“It's not as divided personally as people might think,” he said. “I have good friends in the Philadelphia delegation who are a lot more liberal, but we have a friendly relationship. Here we have the most liberal governor in America, and one of the most conservative legislatures in America, and yet we still got historic pension reform passed. We invested more in schools than has ever been done before. We passed animal cruelty legislation, and the list goes on and on.

“Two years ago, my opponent made me out to be to the right of Attila the Hun, and I'm sure this year, my opponent will try to do the same thing, but at least there is proof that I am more of a centrist than what others try to make me out to be.”

In her campaign literature, Sappey states that Roe is “threatening women's health” by voting to restrict women's rights, including an extreme ban on abortions. Roe voted for Senate Bill 3, which would amend Pennsylvania’s current Abortion Control Act to change the current 24-week cutoff for abortions to 20 weeks except in cases of medical emergency, with no exception for rape and incest. Further, the bill would make a medically accepted technique called “dilation and evacuation” illegal and penalize doctors for performing it.

The bill passed in the Pennsylvania Senate by a vote of 32-18 and now sits on Gov. Wolf's desk. Wolf, a Democrat, has vowed to veto any bill that seeks to limit access to abortion. Roe, who is pro-life, said that the vote came at a precious time in his life, when he and his wife Alice found out they were to be the parents of twin boys.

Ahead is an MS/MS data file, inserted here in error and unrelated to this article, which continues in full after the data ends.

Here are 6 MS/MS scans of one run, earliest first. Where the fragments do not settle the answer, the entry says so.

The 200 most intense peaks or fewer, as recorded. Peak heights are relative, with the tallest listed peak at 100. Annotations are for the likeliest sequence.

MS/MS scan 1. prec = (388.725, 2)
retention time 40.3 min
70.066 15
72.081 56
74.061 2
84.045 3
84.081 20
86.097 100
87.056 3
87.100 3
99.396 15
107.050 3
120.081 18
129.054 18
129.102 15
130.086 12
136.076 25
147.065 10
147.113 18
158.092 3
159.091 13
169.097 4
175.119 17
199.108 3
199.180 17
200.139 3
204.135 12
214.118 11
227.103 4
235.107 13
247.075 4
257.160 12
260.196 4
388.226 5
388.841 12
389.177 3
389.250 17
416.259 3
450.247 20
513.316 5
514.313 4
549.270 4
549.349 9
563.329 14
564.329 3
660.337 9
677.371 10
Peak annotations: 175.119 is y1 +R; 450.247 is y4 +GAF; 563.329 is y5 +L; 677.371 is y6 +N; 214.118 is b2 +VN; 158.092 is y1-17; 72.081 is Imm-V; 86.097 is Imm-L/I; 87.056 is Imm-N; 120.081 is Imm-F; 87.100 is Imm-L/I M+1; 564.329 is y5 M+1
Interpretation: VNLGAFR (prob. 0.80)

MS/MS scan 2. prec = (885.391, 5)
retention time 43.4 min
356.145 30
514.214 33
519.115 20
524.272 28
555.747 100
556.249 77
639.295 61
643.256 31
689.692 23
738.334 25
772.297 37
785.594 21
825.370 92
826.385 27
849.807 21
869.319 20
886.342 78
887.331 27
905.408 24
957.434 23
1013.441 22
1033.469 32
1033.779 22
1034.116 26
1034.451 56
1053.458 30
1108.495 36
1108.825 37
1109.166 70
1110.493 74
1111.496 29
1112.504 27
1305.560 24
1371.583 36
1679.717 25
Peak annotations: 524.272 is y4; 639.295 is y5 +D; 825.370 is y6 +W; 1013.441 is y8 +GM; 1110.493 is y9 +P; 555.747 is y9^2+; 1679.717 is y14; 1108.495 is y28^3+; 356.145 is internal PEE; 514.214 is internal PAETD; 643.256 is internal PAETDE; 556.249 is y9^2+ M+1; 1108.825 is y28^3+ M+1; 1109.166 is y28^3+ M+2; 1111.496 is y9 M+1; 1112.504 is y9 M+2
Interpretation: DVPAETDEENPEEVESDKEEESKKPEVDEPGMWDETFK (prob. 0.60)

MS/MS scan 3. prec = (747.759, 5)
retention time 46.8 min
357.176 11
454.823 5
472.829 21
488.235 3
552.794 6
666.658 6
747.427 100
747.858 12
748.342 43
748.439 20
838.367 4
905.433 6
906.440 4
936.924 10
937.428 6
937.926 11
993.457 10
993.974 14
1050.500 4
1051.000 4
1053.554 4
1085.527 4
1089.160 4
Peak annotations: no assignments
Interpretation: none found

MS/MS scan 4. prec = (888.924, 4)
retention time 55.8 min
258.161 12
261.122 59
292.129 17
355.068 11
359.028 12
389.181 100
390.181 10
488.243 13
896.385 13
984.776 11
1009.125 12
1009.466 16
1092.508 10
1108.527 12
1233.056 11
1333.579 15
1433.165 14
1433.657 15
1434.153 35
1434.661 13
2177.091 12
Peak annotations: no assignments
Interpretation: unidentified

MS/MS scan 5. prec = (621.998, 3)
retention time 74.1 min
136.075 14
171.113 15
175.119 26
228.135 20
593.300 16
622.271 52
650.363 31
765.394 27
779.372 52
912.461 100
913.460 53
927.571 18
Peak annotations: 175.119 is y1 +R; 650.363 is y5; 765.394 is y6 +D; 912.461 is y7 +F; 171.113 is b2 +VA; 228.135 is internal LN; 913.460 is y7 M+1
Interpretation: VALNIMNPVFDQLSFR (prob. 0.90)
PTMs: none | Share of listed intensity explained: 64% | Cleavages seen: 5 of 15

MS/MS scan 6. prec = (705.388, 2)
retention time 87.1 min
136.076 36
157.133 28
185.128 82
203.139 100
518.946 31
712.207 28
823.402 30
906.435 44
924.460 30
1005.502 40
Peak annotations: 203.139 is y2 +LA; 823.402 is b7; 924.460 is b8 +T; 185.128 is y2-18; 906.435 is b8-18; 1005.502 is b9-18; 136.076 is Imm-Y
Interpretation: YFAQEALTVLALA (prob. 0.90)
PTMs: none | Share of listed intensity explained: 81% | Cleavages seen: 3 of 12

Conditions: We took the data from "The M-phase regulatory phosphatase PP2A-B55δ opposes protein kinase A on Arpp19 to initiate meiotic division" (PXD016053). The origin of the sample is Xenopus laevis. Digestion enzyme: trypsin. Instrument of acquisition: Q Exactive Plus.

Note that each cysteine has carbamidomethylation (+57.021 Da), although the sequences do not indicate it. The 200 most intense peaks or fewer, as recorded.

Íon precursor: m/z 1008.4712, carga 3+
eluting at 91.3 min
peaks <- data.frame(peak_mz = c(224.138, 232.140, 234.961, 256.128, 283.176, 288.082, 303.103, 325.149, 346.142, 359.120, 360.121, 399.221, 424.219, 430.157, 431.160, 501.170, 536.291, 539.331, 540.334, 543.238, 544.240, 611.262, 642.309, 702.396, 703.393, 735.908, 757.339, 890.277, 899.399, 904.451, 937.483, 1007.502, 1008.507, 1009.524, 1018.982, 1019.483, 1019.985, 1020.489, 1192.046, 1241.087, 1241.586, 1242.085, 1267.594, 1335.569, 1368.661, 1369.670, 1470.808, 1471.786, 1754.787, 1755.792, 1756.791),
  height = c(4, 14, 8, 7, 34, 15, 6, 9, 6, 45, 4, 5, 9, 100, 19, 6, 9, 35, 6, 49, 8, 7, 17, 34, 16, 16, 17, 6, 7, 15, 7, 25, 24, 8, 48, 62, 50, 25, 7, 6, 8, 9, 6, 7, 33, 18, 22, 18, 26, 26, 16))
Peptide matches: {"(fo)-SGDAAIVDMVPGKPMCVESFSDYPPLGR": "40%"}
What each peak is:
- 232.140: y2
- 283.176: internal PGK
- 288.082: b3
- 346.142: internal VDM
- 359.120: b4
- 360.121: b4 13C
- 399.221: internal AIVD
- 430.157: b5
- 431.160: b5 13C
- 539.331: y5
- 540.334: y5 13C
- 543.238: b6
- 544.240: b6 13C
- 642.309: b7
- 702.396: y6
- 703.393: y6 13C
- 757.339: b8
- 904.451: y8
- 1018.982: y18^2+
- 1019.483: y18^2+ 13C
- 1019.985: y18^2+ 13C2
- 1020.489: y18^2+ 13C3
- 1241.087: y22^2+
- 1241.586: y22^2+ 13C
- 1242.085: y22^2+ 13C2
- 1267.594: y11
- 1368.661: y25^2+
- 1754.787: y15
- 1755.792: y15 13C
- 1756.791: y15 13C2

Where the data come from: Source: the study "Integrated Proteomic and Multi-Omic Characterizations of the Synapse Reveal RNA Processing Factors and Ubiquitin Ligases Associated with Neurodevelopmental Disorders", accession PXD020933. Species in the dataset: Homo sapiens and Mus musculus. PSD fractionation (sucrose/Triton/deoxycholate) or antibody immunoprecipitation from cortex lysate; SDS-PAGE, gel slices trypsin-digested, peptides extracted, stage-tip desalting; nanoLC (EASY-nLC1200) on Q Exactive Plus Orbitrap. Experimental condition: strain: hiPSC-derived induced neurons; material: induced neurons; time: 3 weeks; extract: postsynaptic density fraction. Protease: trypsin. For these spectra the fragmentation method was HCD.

“I got to see how far along they had developed, and I got to see their beating hearts and kicking in the womb,” he said. “I put my hand up to my wife's skin and I could feel tiny, little kicks in there. These were human beings and had human rights already, and they had constitutional rights, in my opinion.

Love doesn't count chromosomes, and we shouldn't either.”

Sappey has also criticized Roe for his association with two groups that have far-right ideals. In the summer of 2012, Roe worked at the American Conservative Union, but left after only three months on the job, for what he calls “personal reasons.” On Dec. 17, 2017, he was in attendance at the Faith & Freedom Coalition of Pennsylvania's annual Legislative Day in Harrisburg.

“I welcome a diversity of opinions, and I'm happy to take any invitation from any group, and tell them where I stand,” he said. “Faith informs people's opinions. It informs political persuasions, and I don't think that it precludes anyone from being involved in the political process.”

Roe's opponent in this election is not just Sappey. It's groups like PADems, TurnPABlue, and Planned Parenthood Pennsylvania, which are endorsing Sappey and other Democrats throughout the state. While he is not oblivious that there will be voters who will vote “D” merely as a referendum of anger on Trump, Roe said that his voting record, personal and political beliefs and actions are his, and his alone

“The only person who gets to decide who I am is me,” he said. “The only person who gets to decide what agenda I'm pushing is me. The only person who gets to decide what issues I'm willing to legislate for is me. The voters who are paying attention have already seen that.”

A few weeks ago, during a door-to-door campaign swing through Bradford Township, Roe spoke to a voter at her doorstep. Minutes after leaving her property, the woman caught up to him down the block, and told Roe that despite the fact that she is a Republican, she did not vote for him in the 2016 election. She was influenced by the campaign literature of his opponent, she said. “Since then,” she told him, '” have seen that you are actually an independent voice, and that you speak your mind, no matter who likes it.”

“She wanted to thank me for being a voice of reason, in an otherwise difficult time to find people,” Roe said. “Some people will try to make it out that all politics are national, and I'm doing my very best to show people that no, all politics are, in fact, still local. The person at the bottom of the ballot has more influence on a person's everyday life than the person at the top.

“That's been my aim for the last two years – to serve people on a local level – and I hope that they can see and appreciate that.”

To contact Staff Writer Richard L. Gaw, email


Affiliation: Republican

Home: West Chester

Family: Wife and two sons